Wednesday, March 23, 2016

Leave campaign receive big boost in landmark ComRes telephone poll

As you'll remember, the Leave campaign took the lead in a telephone poll last week.  That was a genuinely sensational result, because all previous telephone polls had put Remain ahead by either a substantial or enormous margin.  The snag was that the new poll was carried out by ORB, who hadn't previously conducted an EU referendum poll by telephone.  So there were no baseline figures to work from, and it wasn't entirely clear whether there was some sort of ORB 'house effect' favouring Leave, or whether Remain's big lead in telephone polls had genuinely evaporated.  The first evidence today from a non-ORB telephone poll suggests that it may be a bit of both.  ComRes still have Remain ahead, but the lead has slumped to its lowest level to date, and Leave now appear to be firmly within striking distance.

Should the United Kingdom remain a member of the European Union or leave the European Union?

Remain 48% (-3)
Leave 41% (+2)

There's still a missing piece in the jigsaw, though.  ComRes first reported significant slippage in the Remain lead a good few weeks ago, and yet the only Ipsos-Mori telephone poll since then showed business as usual.  Logically, you'd think that the next Ipsos-Mori poll would be bound to finally start picking up the same trend as ComRes, but if it doesn't we'll be left scratching our heads slightly (and not for the first time).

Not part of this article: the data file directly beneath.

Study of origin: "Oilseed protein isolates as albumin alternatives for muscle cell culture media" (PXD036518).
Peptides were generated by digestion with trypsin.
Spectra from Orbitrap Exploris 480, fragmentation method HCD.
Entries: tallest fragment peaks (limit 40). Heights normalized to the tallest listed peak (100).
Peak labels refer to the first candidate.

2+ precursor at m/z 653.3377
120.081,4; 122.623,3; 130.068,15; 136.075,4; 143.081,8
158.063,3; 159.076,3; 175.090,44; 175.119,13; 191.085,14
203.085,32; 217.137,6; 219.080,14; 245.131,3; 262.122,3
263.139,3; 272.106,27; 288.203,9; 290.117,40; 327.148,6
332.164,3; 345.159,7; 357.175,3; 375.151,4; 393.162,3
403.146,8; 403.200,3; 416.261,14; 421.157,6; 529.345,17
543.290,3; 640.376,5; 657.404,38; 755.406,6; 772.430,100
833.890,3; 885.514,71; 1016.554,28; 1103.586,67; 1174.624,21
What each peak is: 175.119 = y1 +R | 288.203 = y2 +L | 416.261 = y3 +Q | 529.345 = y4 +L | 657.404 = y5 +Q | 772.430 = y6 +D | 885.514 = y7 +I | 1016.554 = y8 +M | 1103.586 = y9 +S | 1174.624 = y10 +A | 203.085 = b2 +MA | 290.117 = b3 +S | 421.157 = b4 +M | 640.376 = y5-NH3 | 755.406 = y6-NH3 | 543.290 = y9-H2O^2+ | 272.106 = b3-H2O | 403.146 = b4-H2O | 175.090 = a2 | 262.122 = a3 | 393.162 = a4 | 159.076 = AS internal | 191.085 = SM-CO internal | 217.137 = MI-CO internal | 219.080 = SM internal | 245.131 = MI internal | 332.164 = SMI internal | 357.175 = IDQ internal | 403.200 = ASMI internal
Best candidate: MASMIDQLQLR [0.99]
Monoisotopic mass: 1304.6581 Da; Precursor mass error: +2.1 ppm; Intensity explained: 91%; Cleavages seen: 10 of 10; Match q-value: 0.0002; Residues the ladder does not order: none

Online polls have of course been showing much more favourable results for Leave all along.  That wouldn't necessarily stop them showing the same direction of travel as phone polls, but it's extremely unclear whether that's happening at the moment.  ICM appear to have detected a small swing to Leave in recent weeks, but the last batch of YouGov polls (which admittedly were quite a while ago now) suggested that it was Remain that had made some progress. 

And we don't have any post-Brussels polls yet, so for all we know the entire state of play may have been rapidly transformed by yesterday's horrific events.  It's hard to know which side that might benefit - if there's an urge to show solidarity with Belgium and France, that ought to work in Remain's favour, but of course anything that promotes irrational fear of immigration might be expected to boost Leave.  We'll just have to wait and see.

I'll calculate the Poll of Polls update later, but I've no doubt at all that the 50/50 online/telephone average will show the Remain lead at a new all-time low.